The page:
Warning Signs:
Persistent indigestion, gas or nausea
Loss of appetite or feeling full quickly
Pelvic discomfort or pain
Lack of energy
Abdominal pressure, fullness or bloating
Constipation and/or increased frequency of urination
Low back pain

These are not all the warning signs, but they are important signs to recognize.  Please take the time to listen to your body when it speaks to you.


Thursday, August 4, 2011

Our Mission

My mom was 56 when she was diagnosed with Stage IV Ovarian Cancer.   She went through numerous rounds of chemotherapy and surgeries that were meant to help. She was in a coma for 6 weeks. She survived for two years and passed away in December of 2010.

She was a strong woman. She had the best laugh and the best hugs. That's how I want to remember her.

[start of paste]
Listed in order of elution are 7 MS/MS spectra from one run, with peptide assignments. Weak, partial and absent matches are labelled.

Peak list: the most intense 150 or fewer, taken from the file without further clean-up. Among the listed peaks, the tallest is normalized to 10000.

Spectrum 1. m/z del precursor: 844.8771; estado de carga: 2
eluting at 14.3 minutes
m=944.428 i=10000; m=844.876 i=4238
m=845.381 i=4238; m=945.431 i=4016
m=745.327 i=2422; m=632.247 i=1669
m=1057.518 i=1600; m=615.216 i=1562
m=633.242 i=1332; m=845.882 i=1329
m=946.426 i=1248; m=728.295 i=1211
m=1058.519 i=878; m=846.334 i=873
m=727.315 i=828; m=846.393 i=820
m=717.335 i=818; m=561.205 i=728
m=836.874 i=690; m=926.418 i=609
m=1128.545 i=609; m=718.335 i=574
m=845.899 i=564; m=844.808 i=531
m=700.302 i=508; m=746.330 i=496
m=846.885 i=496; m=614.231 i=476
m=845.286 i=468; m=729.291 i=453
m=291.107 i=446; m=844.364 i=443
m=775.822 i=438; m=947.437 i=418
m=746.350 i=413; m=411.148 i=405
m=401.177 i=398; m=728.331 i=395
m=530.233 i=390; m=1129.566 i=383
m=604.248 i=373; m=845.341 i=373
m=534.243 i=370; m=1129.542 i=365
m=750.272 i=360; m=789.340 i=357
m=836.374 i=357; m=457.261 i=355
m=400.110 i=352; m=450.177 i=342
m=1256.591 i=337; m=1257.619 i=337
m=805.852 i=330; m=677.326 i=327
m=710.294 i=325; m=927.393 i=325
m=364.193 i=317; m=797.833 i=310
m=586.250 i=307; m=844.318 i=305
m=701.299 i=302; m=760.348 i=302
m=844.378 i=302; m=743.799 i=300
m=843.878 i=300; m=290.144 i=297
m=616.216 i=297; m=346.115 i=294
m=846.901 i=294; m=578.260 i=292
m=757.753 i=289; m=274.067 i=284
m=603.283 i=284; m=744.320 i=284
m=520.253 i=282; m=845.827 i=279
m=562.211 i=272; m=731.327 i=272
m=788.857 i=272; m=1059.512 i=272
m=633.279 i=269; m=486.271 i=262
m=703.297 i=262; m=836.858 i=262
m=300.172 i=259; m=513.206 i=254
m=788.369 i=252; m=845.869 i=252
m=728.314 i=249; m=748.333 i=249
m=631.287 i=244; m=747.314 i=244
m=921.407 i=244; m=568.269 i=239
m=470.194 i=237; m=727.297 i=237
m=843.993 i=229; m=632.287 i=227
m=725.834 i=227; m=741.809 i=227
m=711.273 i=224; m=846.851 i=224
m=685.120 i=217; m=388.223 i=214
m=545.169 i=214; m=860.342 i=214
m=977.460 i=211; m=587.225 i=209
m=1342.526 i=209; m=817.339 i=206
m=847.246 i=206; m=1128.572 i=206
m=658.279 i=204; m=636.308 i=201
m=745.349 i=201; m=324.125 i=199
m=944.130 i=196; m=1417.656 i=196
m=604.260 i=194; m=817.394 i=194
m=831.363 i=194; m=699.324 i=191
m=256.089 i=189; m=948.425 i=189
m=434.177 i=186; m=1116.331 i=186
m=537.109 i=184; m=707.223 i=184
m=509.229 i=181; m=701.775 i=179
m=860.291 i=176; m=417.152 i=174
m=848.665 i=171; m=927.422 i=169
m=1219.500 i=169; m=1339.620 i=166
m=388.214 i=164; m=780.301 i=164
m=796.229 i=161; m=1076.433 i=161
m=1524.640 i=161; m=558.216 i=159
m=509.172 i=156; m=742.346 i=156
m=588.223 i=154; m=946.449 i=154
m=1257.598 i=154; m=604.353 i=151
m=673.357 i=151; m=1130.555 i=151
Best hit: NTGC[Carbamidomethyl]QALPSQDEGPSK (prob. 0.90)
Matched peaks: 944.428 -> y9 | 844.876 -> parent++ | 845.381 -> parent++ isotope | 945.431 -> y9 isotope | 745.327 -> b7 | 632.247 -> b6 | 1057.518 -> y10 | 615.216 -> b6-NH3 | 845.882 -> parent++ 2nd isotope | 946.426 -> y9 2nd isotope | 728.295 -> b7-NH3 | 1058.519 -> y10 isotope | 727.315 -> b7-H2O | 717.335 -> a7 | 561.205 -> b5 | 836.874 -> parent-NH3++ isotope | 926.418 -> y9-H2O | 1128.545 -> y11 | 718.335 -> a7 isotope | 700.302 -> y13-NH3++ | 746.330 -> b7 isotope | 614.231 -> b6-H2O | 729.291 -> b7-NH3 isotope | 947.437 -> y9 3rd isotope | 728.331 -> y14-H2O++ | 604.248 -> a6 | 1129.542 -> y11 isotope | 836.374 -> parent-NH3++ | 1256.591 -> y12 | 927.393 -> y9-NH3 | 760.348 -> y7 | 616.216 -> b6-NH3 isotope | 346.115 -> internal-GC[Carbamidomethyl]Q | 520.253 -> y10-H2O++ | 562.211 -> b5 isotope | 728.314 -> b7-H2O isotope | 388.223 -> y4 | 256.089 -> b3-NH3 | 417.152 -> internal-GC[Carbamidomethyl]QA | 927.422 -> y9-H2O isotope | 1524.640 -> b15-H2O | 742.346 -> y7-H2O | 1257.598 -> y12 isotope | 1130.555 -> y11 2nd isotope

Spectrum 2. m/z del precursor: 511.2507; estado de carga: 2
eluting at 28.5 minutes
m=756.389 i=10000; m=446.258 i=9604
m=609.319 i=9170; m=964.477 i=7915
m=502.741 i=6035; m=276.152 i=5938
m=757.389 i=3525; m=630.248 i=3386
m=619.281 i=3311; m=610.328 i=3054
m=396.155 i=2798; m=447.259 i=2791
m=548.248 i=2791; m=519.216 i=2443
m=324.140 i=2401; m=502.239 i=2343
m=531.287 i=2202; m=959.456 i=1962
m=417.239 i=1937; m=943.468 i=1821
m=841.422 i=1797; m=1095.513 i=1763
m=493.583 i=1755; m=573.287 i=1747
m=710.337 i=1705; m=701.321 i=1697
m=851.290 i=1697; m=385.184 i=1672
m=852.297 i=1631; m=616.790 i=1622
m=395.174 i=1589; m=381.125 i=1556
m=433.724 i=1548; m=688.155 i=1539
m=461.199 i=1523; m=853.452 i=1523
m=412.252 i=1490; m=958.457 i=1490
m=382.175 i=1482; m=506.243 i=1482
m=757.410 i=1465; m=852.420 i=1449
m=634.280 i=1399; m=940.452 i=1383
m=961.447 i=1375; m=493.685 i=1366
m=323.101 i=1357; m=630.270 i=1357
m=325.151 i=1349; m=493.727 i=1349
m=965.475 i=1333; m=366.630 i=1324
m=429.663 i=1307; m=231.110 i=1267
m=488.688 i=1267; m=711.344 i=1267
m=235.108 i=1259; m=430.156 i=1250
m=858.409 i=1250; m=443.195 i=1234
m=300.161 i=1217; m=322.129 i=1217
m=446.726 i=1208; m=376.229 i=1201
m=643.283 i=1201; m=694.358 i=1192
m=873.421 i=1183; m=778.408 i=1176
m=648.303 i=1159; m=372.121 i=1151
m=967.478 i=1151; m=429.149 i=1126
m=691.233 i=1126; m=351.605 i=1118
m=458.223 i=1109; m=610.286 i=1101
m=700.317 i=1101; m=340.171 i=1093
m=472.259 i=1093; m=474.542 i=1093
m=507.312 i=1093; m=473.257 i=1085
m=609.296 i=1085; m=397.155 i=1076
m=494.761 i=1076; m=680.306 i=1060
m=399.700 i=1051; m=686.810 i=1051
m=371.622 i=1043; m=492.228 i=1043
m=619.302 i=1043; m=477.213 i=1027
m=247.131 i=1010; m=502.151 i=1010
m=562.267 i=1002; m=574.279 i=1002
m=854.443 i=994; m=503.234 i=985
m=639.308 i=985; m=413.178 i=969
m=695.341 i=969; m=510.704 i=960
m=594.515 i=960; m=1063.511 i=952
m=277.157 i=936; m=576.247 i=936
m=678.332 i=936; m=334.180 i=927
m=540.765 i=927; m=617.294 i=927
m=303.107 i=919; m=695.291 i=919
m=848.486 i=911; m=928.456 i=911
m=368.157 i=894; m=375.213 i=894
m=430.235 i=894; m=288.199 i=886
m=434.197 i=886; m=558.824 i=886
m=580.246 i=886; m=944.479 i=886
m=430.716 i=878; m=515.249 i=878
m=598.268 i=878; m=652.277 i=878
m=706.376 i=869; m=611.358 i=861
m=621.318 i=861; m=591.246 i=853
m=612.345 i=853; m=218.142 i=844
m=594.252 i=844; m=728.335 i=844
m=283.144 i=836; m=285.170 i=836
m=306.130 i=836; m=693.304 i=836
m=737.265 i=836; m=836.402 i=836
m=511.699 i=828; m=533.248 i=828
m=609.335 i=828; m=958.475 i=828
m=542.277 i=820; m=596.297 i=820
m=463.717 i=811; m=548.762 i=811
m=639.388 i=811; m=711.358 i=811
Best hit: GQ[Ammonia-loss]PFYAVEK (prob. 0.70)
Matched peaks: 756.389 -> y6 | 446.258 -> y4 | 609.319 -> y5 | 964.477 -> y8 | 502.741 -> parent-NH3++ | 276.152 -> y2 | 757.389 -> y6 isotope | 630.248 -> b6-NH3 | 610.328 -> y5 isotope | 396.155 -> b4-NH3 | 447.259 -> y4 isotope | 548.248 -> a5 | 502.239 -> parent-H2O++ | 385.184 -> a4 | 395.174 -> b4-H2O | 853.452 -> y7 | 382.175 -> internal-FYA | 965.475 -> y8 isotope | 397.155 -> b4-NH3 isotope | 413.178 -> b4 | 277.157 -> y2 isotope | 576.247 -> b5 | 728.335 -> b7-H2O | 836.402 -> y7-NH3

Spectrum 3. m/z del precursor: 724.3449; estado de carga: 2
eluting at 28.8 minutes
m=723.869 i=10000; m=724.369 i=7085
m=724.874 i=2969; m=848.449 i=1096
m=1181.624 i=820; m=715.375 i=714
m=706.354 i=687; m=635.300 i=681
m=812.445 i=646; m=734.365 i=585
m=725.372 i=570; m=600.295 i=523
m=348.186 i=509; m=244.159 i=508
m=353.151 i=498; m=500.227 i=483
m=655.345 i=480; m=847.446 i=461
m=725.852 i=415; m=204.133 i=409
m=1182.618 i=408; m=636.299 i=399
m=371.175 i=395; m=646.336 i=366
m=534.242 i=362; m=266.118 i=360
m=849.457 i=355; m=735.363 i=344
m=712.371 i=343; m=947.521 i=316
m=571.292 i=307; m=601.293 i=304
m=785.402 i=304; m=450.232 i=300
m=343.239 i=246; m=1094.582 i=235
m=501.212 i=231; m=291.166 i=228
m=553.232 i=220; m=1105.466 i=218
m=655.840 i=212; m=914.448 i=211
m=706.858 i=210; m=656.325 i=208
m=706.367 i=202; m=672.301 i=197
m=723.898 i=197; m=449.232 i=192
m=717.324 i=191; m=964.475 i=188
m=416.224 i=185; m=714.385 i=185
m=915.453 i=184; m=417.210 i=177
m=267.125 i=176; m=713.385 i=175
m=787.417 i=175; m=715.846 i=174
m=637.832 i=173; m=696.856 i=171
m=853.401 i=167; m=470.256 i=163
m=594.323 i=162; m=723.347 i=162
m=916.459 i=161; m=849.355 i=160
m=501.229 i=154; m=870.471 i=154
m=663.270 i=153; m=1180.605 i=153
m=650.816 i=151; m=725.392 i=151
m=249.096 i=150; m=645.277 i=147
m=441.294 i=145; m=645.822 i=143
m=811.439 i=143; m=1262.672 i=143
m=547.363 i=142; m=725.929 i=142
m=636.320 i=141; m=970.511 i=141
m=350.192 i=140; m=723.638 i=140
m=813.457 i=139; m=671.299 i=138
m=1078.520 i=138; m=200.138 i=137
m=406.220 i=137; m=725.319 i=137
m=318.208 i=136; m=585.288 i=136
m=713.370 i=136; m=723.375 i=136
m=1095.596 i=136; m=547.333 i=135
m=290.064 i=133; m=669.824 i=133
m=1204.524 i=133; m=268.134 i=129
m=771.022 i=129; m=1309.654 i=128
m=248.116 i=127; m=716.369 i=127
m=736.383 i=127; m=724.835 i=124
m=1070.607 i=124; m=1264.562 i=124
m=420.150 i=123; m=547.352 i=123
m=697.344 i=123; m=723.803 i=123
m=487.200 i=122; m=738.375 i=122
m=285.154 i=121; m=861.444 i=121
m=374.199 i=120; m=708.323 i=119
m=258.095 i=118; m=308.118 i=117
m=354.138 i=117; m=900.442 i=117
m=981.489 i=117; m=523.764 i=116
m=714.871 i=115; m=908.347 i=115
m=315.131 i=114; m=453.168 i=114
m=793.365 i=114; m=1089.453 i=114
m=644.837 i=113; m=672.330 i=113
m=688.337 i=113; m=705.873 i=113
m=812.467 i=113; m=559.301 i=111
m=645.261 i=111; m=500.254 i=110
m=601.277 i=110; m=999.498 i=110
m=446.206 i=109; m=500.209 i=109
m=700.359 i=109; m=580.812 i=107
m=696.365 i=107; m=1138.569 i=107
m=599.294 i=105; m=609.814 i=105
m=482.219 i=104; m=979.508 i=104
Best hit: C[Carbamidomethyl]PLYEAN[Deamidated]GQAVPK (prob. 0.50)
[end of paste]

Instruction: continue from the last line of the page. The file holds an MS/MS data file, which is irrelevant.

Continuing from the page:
I miss her every day and I don't think that there is enough information out there about Ovarian Cancer so I've decided to start this blog. My goal is to promote awareness, provide information, share inspiring stories and resources to those looking for help. 

I remember researching on the internet for anything regarding Ovarian Cancer, but I could only find scattered information. This has to change. 

I want to hear from others who have supported those with Ovarian Cancer (other gyn cancers or any cancers), those who have lived through these cancers and who are survivors. Anyone who believes in getting the word out like I do.